As a medically trained orthodontist, and one-time Grand Canyon hiker, Bunn knew that there were concerns about people with medical conditions like high blood pressure, obesity, and other conditions in high heat environments. She also knew there were precautions about long-term exposure to heat in saunas, steam baths, and the like. (I had a similar thought last week and hit the google, but more on that later.) But Bunn swallowed her concern because she was there as a participant, not as a "rule maker." Like both Nell Wagoner and Jean Armstrong, Bunn had not been public about her medical credentials. She was not there in that capacity. She was there to get help, not to to work. She trusted in Ray's experience and purported study with "Native Indians." When asked why she had enough trust in Mr. Ray to ignore her own health and safety concerns, she explained:

I didn't question Mr. Ray at this time....You learn through the course of the week that you don't question Mr. Ray on anything. You do, you know what the rules are. He tells you what the rules are. Things are not optional. As you go through the week, you learn that [long pause] there's consequences or reprimand or something for you to be called out in front of all the people that you're there with if you question Mr. Ray or you don't do as he says or you don't play full on.

This is the kind of admission that evokes the findings of Stanley Milgram's research. Like so many of Ray's students, the subjects in the Milgram experiments were normal folks, some of them very accomplished and educated, and they ALL deferred to authority. And the more authority the clinician directing the research conveyed -- wearing a lab coat, holding a clip board, standing over the shoulder of the subject -- the more submissive they were and the more they were willing to do things that went against their own ethical make-up.

On cross, Tom Kelly tries to make the point that her testimony now is more comprehensive than in her previous interviews, including one with Shauna Williams. The implication is that her current testimony has been embellished by other press accounts. She responds that the finished article was edited down from a nearly two hour interview.

Kelly also whips out the waivers, once again, and presses her on having signed with knowledge of the "high risk" activities. When she points out that it lists the activities but does not include the phrasing "high risk" he blows right past her point and insists that as an orthodontist with a doctorate she knew what she was signing, she agrees. But the fact is, I have a pdf of the documents and the phrase "high risk" does not appear.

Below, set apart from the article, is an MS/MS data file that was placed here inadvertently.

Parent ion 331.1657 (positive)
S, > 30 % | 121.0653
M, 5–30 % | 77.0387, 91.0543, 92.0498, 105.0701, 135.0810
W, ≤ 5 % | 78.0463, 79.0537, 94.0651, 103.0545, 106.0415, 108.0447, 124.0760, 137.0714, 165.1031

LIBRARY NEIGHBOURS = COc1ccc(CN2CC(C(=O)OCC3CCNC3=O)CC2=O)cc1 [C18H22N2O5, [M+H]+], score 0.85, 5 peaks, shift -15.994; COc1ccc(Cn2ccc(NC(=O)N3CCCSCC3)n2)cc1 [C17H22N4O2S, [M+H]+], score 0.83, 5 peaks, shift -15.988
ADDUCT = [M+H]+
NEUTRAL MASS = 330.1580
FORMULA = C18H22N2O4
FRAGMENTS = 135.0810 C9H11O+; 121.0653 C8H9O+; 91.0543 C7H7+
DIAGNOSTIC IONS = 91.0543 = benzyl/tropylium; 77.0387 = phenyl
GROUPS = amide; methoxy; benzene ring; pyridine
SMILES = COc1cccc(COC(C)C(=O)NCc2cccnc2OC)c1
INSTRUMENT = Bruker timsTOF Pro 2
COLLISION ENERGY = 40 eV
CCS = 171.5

When asked if they were told throughout to "hydrate, hydrate, hydrate," she disagreed, pointing out that they could not hydrate when they had no food or water on the vision quest.

I think the defense's whole grown-ups who can make their own decisions tack is starting to backfire. When Kelly presses Bunn about how other people begged off of certain activities, she says she only learned about that later. He presses on. 

Kelly: I mean you're a educated, professional woman, who has a doctoral degree, and has been to a university, and runs a private business. You're capable of making your own decisions correct?

Bunn: I am

Kelly: And you made the decision to participate in the yoga activities in the morning.

Bunn: It wasn't optional.

When he tries to remind her that Liz Neuman opted out of the Holotropic Breathing (which James Ray isn't certified to teach) and the yoga, Bunn responds that she wasn't aware of Neuman's actions and points out that Neuman was a Dream Team assistant; not a participant.

But, yes, she made a choice to participate when some others did not.

Beverley Bunn is a highly educated, intelligent woman, who was very obviously intimidated by Ray's anger, his authority, and his role as a one on one facilitator in her process. She was a grown-up who wanted to "play full on."

Unlike Beverley Bunn, James Shore does not appear to have been terribly invested in James Ray... at least not emotionally. Cody Jones, friend of the late James Shore, spoke to In Session's Ryan Smith. He described James Shore as someone who had a passive interest in James Arthur Ray, but was not "a follower." He was interested in self-improvement and trying to quit smoking. (The irony.)

Shore called Jones a couple of days into the retreat and seemed disenchanted and "skeptical" of James Ray and of the kinds of exercises and teachings he was experiencing.

It is Jones's understanding that Shore had tried to cancel beforehand. He had paid for half up front but had reconsidered and tried to cancel and get a refund. He found that he could not do so. Rather than forfeit his down-payment, he went ahead with the seminar.

But like so many paying participants, James Shore jumped in and tried to help when events in the sweat lodge started to go awry. He rescued one unconscious woman, then returned to the sweat lodge to try to assist others. It is Jones's assessment, after speaking to Shore and learning his views on the proceedings, that he would not have returned to the sweat lodge for any reason other than his awareness that it was a "death trap." Said Jones: